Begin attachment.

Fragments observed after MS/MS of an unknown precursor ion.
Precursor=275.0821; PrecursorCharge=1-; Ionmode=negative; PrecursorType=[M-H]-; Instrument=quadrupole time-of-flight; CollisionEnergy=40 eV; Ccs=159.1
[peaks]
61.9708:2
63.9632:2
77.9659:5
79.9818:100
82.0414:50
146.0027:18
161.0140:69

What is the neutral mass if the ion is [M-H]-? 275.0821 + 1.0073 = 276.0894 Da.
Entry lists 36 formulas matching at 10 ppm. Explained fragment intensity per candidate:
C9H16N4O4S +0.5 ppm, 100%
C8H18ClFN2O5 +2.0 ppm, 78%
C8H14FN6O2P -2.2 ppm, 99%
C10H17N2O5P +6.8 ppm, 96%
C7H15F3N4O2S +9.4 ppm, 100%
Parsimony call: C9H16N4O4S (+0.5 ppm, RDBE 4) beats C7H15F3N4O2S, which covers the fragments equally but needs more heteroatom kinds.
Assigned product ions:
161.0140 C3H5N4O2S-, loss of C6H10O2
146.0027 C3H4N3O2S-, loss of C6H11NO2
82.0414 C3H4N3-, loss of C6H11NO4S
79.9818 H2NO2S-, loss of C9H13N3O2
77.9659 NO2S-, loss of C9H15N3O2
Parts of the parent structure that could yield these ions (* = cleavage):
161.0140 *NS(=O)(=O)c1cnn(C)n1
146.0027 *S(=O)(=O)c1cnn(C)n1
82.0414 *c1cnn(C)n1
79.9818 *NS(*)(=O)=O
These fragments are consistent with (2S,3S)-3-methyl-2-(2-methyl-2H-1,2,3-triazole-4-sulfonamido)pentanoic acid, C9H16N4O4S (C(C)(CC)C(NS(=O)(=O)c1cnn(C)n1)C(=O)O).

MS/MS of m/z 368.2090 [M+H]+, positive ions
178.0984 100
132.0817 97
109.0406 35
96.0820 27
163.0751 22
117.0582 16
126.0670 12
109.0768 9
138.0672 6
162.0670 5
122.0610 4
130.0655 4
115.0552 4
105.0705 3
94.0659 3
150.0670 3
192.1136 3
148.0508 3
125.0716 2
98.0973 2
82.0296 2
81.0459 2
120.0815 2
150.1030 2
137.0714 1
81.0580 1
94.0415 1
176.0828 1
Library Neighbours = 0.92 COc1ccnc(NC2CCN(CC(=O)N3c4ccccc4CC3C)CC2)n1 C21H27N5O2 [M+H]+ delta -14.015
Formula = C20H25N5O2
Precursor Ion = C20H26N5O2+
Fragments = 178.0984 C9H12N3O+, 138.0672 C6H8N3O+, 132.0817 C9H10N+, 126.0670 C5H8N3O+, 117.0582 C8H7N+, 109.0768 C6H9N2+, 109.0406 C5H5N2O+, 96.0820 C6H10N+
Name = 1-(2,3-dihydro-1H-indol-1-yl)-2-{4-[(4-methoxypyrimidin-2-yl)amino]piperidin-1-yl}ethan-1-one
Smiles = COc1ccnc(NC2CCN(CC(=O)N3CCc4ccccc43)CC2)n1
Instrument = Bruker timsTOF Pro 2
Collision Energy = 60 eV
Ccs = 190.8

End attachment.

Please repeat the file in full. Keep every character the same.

Fragments observed after MS/MS of an unknown precursor ion.
Precursor=275.0821; PrecursorCharge=1-; Ionmode=negative; PrecursorType=[M-H]-; Instrument=quadrupole time-of-flight; CollisionEnergy=40 eV; Ccs=159.1
[peaks]
61.9708:2
63.9632:2
77.9659:5
79.9818:100
82.0414:50
146.0027:18
161.0140:69

What is the neutral mass if the ion is [M-H]-? 275.0821 + 1.0073 = 276.0894 Da.
Entry lists 36 formulas matching at 10 ppm. Explained fragment intensity per candidate:
C9H16N4O4S +0.5 ppm, 100%
C8H18ClFN2O5 +2.0 ppm, 78%
C8H14FN6O2P -2.2 ppm, 99%
C10H17N2O5P +6.8 ppm, 96%
C7H15F3N4O2S +9.4 ppm, 100%
Parsimony call: C9H16N4O4S (+0.5 ppm, RDBE 4) beats C7H15F3N4O2S, which covers the fragments equally but needs more heteroatom kinds.
Assigned product ions:
161.0140 C3H5N4O2S-, loss of C6H10O2
146.0027 C3H4N3O2S-, loss of C6H11NO2
82.0414 C3H4N3-, loss of C6H11NO4S
79.9818 H2NO2S-, loss of C9H13N3O2
77.9659 NO2S-, loss of C9H15N3O2
Parts of the parent structure that could yield these ions (* = cleavage):
161.0140 *NS(=O)(=O)c1cnn(C)n1
146.0027 *S(=O)(=O)c1cnn(C)n1
82.0414 *c1cnn(C)n1
79.9818 *NS(*)(=O)=O
These fragments are consistent with (2S,3S)-3-methyl-2-(2-methyl-2H-1,2,3-triazole-4-sulfonamido)pentanoic acid, C9H16N4O4S (C(C)(CC)C(NS(=O)(=O)c1cnn(C)n1)C(=O)O).

MS/MS of m/z 368.2090 [M+H]+, positive ions
178.0984 100
132.0817 97
109.0406 35
96.0820 27
163.0751 22
117.0582 16
126.0670 12
109.0768 9
138.0672 6
162.0670 5
122.0610 4
130.0655 4
115.0552 4
105.0705 3
94.0659 3
150.0670 3
192.1136 3
148.0508 3
125.0716 2
98.0973 2
82.0296 2
81.0459 2
120.0815 2
150.1030 2
137.0714 1
81.0580 1
94.0415 1
176.0828 1
Library Neighbours = 0.92 COc1ccnc(NC2CCN(CC(=O)N3c4ccccc4CC3C)CC2)n1 C21H27N5O2 [M+H]+ delta -14.015
Formula = C20H25N5O2
Precursor Ion = C20H26N5O2+
Fragments = 178.0984 C9H12N3O+, 138.0672 C6H8N3O+, 132.0817 C9H10N+, 126.0670 C5H8N3O+, 117.0582 C8H7N+, 109.0768 C6H9N2+, 109.0406 C5H5N2O+, 96.0820 C6H10N+
Name = 1-(2,3-dihydro-1H-indol-1-yl)-2-{4-[(4-methoxypyrimidin-2-yl)amino]piperidin-1-yl}ethan-1-one
Smiles = COc1ccnc(NC2CCN(CC(=O)N3CCc4ccccc43)CC2)n1
Instrument = Bruker timsTOF Pro 2
Collision Energy = 60 eV
Ccs = 190.8